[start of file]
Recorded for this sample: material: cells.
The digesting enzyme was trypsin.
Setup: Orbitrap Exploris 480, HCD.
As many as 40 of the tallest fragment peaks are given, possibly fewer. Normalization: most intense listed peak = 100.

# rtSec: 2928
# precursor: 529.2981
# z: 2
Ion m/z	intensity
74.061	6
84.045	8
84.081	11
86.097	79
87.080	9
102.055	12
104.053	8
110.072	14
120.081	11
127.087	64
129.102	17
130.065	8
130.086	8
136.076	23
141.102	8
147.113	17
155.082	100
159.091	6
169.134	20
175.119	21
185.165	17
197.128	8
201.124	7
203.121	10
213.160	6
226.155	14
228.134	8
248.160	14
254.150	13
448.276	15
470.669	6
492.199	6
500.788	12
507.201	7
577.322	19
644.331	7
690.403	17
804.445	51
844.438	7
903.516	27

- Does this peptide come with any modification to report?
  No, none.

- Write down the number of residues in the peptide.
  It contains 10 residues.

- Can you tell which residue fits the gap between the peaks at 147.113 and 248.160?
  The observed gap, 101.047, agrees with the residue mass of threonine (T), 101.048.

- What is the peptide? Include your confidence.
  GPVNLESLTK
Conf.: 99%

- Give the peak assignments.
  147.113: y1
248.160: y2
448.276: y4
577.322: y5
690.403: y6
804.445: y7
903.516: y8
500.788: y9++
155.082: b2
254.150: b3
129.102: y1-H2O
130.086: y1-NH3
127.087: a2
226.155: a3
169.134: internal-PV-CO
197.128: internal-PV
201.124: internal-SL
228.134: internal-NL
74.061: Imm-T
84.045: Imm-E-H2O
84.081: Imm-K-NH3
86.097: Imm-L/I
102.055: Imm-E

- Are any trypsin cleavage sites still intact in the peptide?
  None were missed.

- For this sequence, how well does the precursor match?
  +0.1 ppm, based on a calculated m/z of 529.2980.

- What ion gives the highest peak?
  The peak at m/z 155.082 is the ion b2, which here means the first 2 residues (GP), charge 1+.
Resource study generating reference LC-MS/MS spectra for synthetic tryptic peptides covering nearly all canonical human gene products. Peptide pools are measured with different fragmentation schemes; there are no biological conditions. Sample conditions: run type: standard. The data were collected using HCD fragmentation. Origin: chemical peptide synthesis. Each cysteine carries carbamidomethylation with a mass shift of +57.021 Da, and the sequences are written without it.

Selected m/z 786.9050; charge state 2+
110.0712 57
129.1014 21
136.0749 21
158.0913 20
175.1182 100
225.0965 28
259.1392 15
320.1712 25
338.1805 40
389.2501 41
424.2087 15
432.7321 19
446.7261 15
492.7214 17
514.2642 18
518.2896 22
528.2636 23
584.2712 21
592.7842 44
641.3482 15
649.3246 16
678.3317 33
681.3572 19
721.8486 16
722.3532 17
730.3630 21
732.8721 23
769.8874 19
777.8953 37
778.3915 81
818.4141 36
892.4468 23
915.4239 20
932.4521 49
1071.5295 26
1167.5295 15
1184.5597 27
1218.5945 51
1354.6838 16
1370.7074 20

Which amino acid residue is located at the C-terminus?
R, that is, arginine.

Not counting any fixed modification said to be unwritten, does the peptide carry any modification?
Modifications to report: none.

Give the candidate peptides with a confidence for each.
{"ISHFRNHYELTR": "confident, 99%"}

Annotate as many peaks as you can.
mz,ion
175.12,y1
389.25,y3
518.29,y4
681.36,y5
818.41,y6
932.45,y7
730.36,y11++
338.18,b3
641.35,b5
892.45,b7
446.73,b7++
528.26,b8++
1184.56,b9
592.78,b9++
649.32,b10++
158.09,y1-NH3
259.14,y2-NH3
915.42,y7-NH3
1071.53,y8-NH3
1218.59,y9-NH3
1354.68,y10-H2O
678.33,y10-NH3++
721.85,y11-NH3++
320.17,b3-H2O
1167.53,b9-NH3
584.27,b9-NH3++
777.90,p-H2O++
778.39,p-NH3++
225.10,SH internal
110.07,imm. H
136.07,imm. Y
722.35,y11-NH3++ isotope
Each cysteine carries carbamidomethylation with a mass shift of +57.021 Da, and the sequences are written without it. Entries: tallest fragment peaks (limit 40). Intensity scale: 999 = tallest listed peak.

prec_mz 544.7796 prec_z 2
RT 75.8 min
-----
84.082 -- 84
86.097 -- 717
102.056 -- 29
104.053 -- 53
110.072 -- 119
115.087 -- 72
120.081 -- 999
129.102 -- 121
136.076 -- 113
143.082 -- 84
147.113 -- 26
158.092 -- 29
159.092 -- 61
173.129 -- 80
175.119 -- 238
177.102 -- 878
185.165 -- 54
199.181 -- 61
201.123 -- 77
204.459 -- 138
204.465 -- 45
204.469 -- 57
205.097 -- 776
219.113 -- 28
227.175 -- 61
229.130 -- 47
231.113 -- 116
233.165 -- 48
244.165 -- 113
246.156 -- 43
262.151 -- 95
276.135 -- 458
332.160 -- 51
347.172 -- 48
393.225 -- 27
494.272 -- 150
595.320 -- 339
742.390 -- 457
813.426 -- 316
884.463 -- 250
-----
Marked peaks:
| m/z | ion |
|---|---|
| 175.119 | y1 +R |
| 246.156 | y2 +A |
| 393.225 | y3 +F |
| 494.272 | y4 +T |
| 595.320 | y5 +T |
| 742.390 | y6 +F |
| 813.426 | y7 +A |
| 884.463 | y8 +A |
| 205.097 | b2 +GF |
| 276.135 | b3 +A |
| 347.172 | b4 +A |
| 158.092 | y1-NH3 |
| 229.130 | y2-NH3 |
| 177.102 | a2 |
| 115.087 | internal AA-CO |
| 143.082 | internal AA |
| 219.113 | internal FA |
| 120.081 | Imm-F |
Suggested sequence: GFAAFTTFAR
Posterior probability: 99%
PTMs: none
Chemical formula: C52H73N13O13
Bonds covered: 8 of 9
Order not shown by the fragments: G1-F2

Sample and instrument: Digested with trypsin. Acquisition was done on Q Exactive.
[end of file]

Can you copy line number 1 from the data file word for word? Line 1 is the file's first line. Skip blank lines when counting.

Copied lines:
Recorded for this sample: material: cells.